Adrian Gardner: The CIO Keeping FEMA on its Toes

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The Federal Emergency Management Agency on June 30 will become the first component within the Department of Homeland Security to completely roll out Microsoft Office 365 within the agency’s systems.

FEMA’s movement to Office 365 is one of several initiatives Adrian Gardner, the agency’s chief information officer, is working on. By late September, FEMA aims to deploy derived credentials, which would enable employees to access the agency system from their mobile devices.

Adrian Gardner (Photo: FEMA)

In addition to derived credentials, Gardner’s office is also “doing something novel around access controls.” FEMA is conducting a pilot program that extends the personal identity verification card system to certain state, local, and tribal partners. Through the program, nine states and a few tribal groups will have access to FEMA’s systems.

“This year, our focus is on how to grant access through the PIV,” Gardner said. “This is especially important since the [Office of Personnel Management] breach.”

Gardner has been with FEMA since 2013, but he is not new to the role of CIO. Before working at FEMA, he served as the CIO of both the Information Technology and Communications Directorate at NASA’s Goddard Space Flight Center and the National Weather Service. Before NWS, he was the deputy CIO for cybersecurity at the Department of Energy.

Gardner said the same challenges pervade the work of the CIO at any agency. One of the major issues that he has encountered as CIO—regardless of agency post—has been transparency with resources.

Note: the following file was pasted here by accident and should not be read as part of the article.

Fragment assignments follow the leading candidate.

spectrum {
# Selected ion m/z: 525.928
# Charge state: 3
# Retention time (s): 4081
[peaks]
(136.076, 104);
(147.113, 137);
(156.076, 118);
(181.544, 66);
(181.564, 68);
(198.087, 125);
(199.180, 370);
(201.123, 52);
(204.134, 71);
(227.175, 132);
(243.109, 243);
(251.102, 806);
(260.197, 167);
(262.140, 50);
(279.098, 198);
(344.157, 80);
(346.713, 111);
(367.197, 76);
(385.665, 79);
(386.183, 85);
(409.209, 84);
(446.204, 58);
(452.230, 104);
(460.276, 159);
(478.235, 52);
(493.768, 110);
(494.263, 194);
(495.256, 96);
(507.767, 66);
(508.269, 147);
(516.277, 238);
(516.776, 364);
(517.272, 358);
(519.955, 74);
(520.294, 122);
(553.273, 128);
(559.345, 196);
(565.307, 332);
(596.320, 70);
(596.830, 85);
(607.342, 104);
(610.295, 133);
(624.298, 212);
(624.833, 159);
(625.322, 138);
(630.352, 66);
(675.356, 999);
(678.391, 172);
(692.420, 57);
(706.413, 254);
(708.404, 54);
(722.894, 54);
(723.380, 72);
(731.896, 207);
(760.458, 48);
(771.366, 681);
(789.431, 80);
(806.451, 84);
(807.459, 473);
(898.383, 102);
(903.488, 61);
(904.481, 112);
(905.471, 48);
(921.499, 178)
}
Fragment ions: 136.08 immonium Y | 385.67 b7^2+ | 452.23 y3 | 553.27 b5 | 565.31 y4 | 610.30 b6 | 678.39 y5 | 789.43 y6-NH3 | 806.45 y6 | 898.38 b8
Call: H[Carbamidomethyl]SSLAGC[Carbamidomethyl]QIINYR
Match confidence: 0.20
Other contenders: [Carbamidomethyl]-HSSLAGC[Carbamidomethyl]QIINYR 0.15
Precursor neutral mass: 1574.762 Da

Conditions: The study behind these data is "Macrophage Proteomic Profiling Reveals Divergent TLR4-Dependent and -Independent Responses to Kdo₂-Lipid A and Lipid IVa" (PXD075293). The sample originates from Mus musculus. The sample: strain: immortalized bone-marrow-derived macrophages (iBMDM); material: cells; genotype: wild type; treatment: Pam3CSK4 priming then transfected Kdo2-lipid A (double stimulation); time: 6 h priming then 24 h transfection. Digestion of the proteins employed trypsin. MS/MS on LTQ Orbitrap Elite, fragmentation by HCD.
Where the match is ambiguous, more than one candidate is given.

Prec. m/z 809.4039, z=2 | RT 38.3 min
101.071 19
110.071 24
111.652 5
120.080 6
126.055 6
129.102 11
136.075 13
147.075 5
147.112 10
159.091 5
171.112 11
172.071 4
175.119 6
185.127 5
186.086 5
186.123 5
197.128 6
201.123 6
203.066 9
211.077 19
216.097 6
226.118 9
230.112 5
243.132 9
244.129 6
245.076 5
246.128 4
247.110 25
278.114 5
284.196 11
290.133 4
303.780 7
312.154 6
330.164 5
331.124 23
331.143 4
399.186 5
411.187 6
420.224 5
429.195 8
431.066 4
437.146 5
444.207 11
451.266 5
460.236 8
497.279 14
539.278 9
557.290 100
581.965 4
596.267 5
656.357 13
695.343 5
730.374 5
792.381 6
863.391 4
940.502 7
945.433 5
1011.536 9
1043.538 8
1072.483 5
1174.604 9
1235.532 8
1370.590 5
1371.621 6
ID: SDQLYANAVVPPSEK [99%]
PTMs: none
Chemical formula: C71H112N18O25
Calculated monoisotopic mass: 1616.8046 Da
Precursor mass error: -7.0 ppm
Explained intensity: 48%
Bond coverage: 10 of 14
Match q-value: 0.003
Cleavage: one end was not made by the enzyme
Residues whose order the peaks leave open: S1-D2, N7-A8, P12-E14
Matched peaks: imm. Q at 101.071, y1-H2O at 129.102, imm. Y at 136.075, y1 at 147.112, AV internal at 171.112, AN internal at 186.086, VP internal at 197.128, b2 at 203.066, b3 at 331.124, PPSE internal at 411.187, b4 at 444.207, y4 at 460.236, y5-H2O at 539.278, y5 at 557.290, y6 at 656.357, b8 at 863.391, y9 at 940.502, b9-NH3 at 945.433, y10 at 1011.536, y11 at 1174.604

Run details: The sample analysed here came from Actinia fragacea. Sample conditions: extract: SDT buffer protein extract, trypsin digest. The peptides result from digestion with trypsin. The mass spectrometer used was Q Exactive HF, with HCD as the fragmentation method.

Transparency within the offices of CIOs is one of the balances on which their success is weighed. One of the four grading criteria on the Federal Information Technology Acquisition Reform Act is “Transparency and Risk Assessment.” Fiscal competency and transparency are some priorities for Gardner.

“I don’t know if we do that well,” Gardner said. “Those are things I’m working on today.”

A lack of understanding, exacerbated by poor communication, is another issue Gardner has faced over the years. He said that speaking in plain terms could help agencies connect to the public and work with agency leaders who may not be as familiar with technology initiatives.

Through his experience, he said that boardroom executives’ eyes “glaze over” when CIOs start talking about IT-related needs. He said CIOs could benefit from simplifying their goals in language their colleagues can grasp.

“I don’t think we communicate in terms the community at large can understand,” Gardner. “I think we have to communicate better.”

A key part of driving “the moonshot” is establishing high standards, according to Gardner. He said he is pushing an agenda of operational excellence within his office, and that standards need to become more forward-looking than reactionary.

“We have a lot of lagging measures rather than leading measures,” Gardner said.

FEMA manages response and recovery efforts in the event of a hazard. The agency has 10 regional offices throughout the country.

Gardner said reliable communication was necessary to keep up with the “high tempo” of the widespread agency. He also said the human element of the team, beyond the network and technology, was critical. Gardner stressed the importance of training employees to operate the devices of today and tomorrow.

“Communication across a decentralized IT ecosystem is one of the challenges. It is a high operational tempo. The IT infrastructure needs to resemble that,” Gardner said. “We need to ensure that we prepare our staff for the technology they manage today and in the future.”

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